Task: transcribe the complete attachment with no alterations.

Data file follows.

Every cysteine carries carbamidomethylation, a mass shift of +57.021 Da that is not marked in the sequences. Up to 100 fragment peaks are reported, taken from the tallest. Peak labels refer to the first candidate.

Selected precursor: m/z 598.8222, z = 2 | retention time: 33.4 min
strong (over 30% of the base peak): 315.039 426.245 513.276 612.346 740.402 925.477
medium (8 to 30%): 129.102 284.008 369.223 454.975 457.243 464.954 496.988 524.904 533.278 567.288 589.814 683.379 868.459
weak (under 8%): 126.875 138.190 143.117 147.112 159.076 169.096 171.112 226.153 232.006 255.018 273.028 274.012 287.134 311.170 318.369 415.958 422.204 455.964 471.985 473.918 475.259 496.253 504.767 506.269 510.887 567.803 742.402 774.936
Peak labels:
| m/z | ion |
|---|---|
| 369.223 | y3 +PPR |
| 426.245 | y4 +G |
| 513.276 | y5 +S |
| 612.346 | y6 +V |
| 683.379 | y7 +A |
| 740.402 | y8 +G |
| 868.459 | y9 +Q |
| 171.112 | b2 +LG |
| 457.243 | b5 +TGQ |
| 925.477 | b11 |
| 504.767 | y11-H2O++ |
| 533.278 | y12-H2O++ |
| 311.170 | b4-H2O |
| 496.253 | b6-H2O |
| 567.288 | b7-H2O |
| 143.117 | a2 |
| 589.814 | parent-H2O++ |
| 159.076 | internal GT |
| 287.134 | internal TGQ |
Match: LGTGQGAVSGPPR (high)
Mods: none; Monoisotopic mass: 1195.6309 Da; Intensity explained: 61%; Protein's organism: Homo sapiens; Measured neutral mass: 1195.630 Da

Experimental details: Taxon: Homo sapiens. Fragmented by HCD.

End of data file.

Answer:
Every cysteine carries carbamidomethylation, a mass shift of +57.021 Da that is not marked in the sequences. Up to 100 fragment peaks are reported, taken from the tallest. Peak labels refer to the first candidate.

Selected precursor: m/z 598.8222, z = 2 | retention time: 33.4 min
strong (over 30% of the base peak): 315.039 426.245 513.276 612.346 740.402 925.477
medium (8 to 30%): 129.102 284.008 369.223 454.975 457.243 464.954 496.988 524.904 533.278 567.288 589.814 683.379 868.459
weak (under 8%): 126.875 138.190 143.117 147.112 159.076 169.096 171.112 226.153 232.006 255.018 273.028 274.012 287.134 311.170 318.369 415.958 422.204 455.964 471.985 473.918 475.259 496.253 504.767 506.269 510.887 567.803 742.402 774.936
Peak labels:
| m/z | ion |
|---|---|
| 369.223 | y3 +PPR |
| 426.245 | y4 +G |
| 513.276 | y5 +S |
| 612.346 | y6 +V |
| 683.379 | y7 +A |
| 740.402 | y8 +G |
| 868.459 | y9 +Q |
| 171.112 | b2 +LG |
| 457.243 | b5 +TGQ |
| 925.477 | b11 |
| 504.767 | y11-H2O++ |
| 533.278 | y12-H2O++ |
| 311.170 | b4-H2O |
| 496.253 | b6-H2O |
| 567.288 | b7-H2O |
| 143.117 | a2 |
| 589.814 | parent-H2O++ |
| 159.076 | internal GT |
| 287.134 | internal TGQ |
Match: LGTGQGAVSGPPR (high)
Mods: none; Monoisotopic mass: 1195.6309 Da; Intensity explained: 61%; Protein's organism: Homo sapiens; Measured neutral mass: 1195.630 Da

Experimental details: Taxon: Homo sapiens. Fragmented by HCD.